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Vocational bias: a potential pitfall in the use of key informant interviews in pediatric community needs assessments

, : Vocational bias: a potential pitfall in the use of key informant interviews in pediatric community needs assessments. Thescientificworldjournal 8: 502-506

Key informants are individuals with insight into a community or a problem of interest. Our objective was to evaluate the effect of the employment type of key informants on the outcome of a pediatric needs assessment for an urban community. Twenty-one interviews were conducted during the course of a pediatric community needs assessment. As part of the interview, informants were asked to list the top three problems facing children in their community. We analyzed their answers to determine if informant responses differed by employment type. Key informants were divided into four employment types: health care setting, social service, business, and infrastructure. Responses were coded as being primarily one of three types: medical, social, or resource. Our results showed that those informants who worked in a health care setting listed medical problems more often than those who did not (p < 0.04). Those who worked in social services listed resource problems more often than those who did not (p < 0.05). Those in business and infrastructure positions listed more social problems (p < 0.37). No difference was observed in response type between those who had lived in the community at some point and those who had not. This study lends support to the hypothesis that informants' reporting of community problems is biased by their vocation. Clinicians often focus their needs assessments on health care workers. This study suggests, however, that we need to take into consideration the bias this presents and to seek to interview people with diverse work experiences. By limiting the process to health care workers, clinicians are likely to get a skewed perspective of a community's needs and wants.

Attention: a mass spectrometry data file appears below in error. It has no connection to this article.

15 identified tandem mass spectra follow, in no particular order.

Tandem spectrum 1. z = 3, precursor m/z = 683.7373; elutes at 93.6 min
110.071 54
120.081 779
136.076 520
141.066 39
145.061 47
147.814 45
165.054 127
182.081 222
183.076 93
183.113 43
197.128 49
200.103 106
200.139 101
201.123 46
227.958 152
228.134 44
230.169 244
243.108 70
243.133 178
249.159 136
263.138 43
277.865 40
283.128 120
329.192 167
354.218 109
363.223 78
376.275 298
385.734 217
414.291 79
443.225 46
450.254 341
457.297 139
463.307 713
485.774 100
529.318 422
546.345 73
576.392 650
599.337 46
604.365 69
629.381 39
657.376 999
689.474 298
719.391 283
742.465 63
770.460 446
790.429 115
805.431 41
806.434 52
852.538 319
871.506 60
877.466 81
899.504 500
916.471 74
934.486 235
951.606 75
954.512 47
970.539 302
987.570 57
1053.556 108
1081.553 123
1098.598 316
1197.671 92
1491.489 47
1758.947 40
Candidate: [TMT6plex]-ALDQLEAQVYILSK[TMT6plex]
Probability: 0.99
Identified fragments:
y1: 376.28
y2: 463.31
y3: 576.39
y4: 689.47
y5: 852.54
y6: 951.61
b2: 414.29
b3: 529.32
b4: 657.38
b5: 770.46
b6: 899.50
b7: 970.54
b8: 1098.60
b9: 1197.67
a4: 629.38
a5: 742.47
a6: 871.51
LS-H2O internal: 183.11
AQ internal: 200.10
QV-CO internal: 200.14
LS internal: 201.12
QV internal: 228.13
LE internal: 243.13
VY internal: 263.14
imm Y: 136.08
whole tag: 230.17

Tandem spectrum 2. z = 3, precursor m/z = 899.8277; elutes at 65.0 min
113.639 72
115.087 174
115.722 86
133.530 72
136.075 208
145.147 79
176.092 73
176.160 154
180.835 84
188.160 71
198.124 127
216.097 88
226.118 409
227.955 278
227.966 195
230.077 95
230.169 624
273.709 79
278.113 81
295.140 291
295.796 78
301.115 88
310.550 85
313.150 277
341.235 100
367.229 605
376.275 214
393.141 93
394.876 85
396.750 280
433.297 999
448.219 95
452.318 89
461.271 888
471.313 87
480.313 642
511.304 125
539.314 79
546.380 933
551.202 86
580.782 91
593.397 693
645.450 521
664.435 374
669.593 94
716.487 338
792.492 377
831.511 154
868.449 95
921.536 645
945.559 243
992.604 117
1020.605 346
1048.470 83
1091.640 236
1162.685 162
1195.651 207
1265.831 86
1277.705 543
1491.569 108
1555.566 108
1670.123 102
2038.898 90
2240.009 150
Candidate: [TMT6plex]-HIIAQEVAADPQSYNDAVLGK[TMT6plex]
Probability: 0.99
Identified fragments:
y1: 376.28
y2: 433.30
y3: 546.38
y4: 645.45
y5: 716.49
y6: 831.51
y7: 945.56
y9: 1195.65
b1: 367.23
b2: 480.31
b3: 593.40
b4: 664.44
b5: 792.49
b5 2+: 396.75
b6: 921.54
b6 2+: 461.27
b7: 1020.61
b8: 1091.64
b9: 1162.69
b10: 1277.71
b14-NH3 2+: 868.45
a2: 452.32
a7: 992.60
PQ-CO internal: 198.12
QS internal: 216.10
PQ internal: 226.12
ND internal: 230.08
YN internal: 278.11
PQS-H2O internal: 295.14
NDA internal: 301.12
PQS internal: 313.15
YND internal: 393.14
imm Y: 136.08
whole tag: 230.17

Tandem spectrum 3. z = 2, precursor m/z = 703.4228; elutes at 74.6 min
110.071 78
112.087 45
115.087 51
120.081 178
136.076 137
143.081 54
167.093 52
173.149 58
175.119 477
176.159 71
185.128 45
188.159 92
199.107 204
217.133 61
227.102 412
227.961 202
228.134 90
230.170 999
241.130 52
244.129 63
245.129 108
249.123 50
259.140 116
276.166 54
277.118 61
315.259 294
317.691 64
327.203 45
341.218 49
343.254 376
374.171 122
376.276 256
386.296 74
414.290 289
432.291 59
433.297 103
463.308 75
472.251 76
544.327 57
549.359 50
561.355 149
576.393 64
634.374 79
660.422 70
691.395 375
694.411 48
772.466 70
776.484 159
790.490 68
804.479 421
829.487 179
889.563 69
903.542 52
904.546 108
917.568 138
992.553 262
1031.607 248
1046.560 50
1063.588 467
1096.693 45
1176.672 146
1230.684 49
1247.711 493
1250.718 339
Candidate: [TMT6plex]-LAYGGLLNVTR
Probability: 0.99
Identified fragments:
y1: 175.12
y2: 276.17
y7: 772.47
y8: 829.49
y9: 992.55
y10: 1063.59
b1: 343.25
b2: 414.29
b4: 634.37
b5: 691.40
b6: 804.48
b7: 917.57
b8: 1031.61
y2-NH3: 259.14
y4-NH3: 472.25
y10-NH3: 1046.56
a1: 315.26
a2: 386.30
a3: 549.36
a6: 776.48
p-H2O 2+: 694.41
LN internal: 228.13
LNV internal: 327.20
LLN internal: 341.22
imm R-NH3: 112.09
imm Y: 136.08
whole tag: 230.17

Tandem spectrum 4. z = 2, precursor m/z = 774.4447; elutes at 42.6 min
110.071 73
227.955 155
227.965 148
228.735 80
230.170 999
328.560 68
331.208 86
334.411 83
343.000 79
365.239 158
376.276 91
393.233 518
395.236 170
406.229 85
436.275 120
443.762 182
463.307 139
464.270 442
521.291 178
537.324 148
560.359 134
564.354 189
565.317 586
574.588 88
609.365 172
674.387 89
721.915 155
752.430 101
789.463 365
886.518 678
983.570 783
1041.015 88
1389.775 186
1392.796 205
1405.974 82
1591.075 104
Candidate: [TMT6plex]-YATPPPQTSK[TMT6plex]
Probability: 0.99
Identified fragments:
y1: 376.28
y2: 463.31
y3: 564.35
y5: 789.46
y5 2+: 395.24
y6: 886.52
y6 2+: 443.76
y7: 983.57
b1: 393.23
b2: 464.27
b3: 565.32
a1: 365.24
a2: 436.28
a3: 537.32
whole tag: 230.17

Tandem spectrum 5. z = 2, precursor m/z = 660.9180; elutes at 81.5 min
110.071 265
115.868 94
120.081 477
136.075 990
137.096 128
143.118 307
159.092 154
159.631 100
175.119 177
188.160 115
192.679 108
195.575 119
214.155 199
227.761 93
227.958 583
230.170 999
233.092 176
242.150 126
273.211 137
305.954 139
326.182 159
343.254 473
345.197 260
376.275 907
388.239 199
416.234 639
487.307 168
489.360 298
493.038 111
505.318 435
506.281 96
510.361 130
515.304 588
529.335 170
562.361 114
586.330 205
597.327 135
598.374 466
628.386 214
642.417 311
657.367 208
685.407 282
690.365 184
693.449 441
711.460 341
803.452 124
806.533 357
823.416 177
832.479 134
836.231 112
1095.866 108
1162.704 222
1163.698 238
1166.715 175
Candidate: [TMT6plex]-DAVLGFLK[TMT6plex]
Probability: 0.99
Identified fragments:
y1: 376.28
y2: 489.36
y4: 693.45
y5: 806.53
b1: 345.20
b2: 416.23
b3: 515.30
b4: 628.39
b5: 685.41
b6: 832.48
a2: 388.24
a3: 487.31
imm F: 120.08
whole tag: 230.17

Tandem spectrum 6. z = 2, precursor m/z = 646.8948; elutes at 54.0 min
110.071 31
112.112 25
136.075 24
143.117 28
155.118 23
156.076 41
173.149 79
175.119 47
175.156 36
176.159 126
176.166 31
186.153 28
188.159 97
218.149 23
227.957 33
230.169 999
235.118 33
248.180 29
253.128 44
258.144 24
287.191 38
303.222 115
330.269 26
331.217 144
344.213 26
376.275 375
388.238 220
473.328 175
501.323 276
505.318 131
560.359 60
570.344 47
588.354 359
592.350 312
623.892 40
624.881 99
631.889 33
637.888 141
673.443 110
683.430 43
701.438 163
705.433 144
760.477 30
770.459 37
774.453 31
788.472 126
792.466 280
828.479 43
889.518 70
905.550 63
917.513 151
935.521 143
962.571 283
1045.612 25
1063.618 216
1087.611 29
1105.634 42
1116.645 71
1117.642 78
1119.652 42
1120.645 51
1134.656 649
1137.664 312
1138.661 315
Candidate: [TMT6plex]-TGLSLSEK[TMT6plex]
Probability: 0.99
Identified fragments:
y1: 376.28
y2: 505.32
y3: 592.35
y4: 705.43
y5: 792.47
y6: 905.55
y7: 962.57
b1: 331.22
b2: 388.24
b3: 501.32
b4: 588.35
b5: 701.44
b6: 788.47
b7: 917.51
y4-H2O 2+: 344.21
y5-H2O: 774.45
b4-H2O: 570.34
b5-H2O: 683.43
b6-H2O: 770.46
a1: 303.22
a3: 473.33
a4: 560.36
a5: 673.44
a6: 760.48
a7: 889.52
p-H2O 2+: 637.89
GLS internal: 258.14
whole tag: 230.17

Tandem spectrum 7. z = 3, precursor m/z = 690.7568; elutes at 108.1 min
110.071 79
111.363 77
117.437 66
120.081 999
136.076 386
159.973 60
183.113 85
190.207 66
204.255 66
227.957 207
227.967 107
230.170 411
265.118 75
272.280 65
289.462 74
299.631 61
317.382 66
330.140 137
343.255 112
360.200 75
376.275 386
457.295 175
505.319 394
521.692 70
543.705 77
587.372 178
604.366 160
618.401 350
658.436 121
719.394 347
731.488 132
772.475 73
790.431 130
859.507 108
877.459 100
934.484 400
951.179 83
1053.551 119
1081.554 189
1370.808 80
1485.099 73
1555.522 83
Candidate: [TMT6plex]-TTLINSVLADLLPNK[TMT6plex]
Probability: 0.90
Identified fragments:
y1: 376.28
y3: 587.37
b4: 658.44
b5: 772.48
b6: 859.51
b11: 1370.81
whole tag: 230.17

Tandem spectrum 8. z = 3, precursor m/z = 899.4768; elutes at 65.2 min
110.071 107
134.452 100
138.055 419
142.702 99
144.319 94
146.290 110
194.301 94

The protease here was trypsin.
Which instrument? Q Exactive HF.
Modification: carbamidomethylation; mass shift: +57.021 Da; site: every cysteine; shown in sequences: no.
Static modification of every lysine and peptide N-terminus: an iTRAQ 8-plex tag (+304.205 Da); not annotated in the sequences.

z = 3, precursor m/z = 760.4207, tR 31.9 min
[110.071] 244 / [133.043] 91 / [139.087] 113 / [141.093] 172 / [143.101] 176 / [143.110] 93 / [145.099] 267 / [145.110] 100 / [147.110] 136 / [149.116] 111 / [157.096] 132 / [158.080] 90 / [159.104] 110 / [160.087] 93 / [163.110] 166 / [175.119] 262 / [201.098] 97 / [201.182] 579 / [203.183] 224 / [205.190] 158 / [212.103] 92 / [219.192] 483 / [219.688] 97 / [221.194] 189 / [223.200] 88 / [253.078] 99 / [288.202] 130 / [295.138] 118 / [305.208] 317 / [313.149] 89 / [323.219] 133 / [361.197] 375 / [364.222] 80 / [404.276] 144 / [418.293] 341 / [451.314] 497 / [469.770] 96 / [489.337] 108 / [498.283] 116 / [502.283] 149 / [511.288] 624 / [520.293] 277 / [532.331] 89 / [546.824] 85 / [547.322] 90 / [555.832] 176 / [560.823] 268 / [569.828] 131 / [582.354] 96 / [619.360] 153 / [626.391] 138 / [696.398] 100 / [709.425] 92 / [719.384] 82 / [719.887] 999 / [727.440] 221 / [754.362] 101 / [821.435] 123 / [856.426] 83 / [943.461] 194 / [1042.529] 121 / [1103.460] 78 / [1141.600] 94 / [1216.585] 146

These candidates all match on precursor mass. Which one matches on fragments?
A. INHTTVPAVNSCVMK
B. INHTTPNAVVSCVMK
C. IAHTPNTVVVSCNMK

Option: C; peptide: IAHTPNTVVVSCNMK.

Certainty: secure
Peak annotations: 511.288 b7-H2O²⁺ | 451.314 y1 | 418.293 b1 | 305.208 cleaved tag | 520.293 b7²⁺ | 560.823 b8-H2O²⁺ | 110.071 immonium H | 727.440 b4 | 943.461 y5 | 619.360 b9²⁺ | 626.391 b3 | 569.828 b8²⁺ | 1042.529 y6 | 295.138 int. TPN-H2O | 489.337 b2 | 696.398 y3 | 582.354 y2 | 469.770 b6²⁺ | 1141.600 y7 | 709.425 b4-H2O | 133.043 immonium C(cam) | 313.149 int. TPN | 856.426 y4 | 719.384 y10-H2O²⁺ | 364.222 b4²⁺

PMID: 18454261

DOI: 10.1100/tsw.2008.72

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